With the emergence and growth of instant translation on the web, language service providers are constantly asked if they are worried about the future of their industry.
Despite all of the benefits of machine translation (MT), this burgeoning technology is still far from perfect. MT only works for certain language pairs that have sufficient data, and in addition, has a hard time dealing with the complexities of languages.
MT can render sentences completely unintelligible when translated into a language that employs different sentence structures and grammar rules. Sometimes, the translated document may end up looking like a string of random words, which can only be deciphered by a human being who knows both the source and target languages.
In other words, when accuracy and quality matter, a human translator is very much needed when MT is involved.
Quite often for MT-related projects, linguists are used to clean up the translated text, although the demand for exclusively human translation still far outweighs that of MT. Industry wide, people recognize that although MT is the best solution for a specific, small segment of translation projects, MT is still not a desirable alternative to translation by an educated, well-trained and quality-controlled human translation team.
Use of Machine Translation in the industry
Contrary to popular belief that the translation industry feels threatened by machine translation, most every translation company does offer machine translation to their clients. Certain characteristics are normally required for a document to be considered for machine translation:
- Large amount of text
- Short turnaround time
- Informal audience
- Not for publication (research purposes)
- Low expectation of resulting quality and accuracy
- Relatively small budget for a large amount of content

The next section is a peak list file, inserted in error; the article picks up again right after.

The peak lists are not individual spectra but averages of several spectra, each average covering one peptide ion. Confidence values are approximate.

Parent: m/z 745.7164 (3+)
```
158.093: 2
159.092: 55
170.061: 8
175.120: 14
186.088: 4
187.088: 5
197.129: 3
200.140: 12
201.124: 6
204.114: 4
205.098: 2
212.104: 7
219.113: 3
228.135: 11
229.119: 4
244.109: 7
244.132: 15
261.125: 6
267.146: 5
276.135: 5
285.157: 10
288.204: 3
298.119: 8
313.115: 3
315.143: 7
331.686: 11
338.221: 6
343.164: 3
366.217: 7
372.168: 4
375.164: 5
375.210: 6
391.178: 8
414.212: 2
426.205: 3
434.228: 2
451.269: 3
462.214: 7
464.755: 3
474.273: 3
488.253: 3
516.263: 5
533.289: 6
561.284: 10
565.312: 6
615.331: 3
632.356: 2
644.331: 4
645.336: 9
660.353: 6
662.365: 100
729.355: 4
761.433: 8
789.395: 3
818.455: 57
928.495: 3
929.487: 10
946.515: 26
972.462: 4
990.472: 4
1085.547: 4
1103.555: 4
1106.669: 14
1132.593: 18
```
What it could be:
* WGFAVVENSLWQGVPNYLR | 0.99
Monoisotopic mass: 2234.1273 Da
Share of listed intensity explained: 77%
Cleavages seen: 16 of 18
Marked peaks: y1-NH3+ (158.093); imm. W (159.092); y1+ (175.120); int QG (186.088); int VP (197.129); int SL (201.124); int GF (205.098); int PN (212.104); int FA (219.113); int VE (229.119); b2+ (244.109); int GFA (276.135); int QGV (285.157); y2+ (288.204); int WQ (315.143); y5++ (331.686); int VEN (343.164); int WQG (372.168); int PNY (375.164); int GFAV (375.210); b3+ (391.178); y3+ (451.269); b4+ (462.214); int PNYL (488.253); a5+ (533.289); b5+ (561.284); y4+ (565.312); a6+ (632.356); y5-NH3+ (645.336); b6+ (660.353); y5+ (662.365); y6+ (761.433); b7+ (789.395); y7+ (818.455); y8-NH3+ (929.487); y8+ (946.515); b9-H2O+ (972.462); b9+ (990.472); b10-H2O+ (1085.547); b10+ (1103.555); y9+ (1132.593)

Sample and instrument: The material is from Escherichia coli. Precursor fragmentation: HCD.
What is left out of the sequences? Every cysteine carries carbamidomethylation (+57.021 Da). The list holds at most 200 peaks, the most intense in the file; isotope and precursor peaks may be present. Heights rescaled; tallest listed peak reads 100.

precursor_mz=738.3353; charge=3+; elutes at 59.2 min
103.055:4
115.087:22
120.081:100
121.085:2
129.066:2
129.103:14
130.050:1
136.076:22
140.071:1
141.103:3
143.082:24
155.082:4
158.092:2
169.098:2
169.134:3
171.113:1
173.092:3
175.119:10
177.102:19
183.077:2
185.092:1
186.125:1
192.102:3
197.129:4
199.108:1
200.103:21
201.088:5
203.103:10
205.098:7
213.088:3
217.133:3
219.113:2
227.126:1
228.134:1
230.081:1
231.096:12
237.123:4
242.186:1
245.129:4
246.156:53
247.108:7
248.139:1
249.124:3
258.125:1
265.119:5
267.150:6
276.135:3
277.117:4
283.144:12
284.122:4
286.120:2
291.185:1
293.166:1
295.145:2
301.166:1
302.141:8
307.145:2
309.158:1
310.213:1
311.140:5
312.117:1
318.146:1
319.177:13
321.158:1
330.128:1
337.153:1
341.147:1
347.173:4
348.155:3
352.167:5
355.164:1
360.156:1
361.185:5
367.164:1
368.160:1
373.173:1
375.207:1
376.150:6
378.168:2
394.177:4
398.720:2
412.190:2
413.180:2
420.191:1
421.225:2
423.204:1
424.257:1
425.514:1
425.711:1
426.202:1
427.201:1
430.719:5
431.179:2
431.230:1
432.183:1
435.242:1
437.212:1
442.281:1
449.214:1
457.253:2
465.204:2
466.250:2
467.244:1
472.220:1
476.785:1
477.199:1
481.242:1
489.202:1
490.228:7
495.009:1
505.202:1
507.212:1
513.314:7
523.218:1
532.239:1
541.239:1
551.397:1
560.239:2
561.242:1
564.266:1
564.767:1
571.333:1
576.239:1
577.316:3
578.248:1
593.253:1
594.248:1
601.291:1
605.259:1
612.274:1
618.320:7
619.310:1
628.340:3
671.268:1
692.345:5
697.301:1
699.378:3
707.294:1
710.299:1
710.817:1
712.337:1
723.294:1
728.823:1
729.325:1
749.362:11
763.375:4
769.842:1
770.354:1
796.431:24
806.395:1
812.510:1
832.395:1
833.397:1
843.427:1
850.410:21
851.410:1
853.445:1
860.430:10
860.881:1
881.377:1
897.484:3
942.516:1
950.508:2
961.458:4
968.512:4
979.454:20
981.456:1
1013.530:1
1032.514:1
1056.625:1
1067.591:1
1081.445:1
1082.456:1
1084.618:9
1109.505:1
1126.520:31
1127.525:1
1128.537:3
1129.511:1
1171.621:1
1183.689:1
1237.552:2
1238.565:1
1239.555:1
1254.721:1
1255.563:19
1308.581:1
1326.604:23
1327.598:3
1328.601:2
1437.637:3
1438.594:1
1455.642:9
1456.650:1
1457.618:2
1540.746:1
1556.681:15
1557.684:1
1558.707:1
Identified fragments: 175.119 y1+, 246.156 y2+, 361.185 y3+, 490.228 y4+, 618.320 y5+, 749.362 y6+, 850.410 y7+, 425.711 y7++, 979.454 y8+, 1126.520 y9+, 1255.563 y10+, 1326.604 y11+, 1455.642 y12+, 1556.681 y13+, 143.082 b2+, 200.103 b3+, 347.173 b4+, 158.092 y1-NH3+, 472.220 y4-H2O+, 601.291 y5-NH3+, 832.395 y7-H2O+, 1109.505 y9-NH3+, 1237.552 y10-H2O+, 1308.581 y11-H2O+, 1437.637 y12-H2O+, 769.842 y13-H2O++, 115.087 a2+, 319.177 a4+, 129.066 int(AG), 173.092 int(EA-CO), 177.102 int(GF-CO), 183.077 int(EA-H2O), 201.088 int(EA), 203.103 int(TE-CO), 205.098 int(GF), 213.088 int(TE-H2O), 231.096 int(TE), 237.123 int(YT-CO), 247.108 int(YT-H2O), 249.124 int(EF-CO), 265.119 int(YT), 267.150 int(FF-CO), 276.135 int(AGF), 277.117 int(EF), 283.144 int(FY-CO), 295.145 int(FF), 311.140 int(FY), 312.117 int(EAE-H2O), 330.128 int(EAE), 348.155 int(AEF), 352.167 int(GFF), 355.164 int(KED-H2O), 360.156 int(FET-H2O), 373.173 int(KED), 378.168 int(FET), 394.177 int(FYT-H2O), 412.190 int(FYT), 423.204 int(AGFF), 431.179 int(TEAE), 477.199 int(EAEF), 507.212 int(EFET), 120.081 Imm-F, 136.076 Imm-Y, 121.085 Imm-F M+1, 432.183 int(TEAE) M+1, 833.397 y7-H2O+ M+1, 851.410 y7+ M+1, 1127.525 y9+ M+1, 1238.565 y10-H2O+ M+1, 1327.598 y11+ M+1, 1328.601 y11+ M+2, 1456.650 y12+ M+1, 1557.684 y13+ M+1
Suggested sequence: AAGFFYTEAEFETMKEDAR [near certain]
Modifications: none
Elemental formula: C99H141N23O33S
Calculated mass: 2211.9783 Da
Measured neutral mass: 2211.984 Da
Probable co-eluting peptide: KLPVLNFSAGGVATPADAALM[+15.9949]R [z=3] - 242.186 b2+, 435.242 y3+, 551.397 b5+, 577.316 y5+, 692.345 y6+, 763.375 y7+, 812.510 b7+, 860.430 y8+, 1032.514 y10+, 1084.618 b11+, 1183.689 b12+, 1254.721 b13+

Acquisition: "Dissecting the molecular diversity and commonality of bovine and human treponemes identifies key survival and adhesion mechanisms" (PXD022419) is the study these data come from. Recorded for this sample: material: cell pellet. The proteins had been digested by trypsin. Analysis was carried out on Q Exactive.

If a project meets all of the above criteria, machine translation services may be a viable solution, and the rates and turnaround times can be a fraction of the cost of human translation. (Gigabytes of data can be completed in days, instead of weeks or months)
MT is less expensive than human translation because the results are of much lower quality. While human errors are not an issue with machine translation, style and grammar are. However, if one simply wants the gist of a document (e.g. find keywords, names), machine translation is an acceptable option.
Few machine translation databases are as advanced as Google’s highly used translation tool, which at this point, includes 64 languages. The accurate conversion from one language to another depends on the amount of data one has to build a database of words, terms and phrases.
Use of Translation Memory in the industry
Human Translators commonly use Computer-Assisted Translation (CAT) tools on a daily basis to help complete translation projects. CAT tools, of which Translation Memory is the most common, help translators build their own database of terminology.
Translation memory is a commonly misunderstood tool that has risen in popularity in the past decade, not only with translators but with translation clients. Clients often request the use of TMs to ensure consistency of terminology across multiple projects, and the use of these tools is encouraged by translation companies.
TMs are a way for translators to record past translations for future use. While this was done manually in the past in the form of glossaries and tables, programs now exist to simplify the process.
Programs such as Wordfast, MemoQ, Trados and SDLX have made it simpler to use consistent terminology through long texts and multiple translations. These CAT tools save translated words, phrases and segments into data banks, where they are accessed when the same terminology shows up in the future. A current trend is emerging, where teams of translators can access and update the same TM database simultaneously, which can be a tremendous advantage for large projects with short time frames.
As a result, translators can avoid doing hours of research on a project they worked on days or even years before!
Between TM, MT and CAT, the translation industry is swimming in acronyms. Understanding the benefits of these tools will not only keep translation companies competitive, but it will help them, in this technological world, to stay afloat.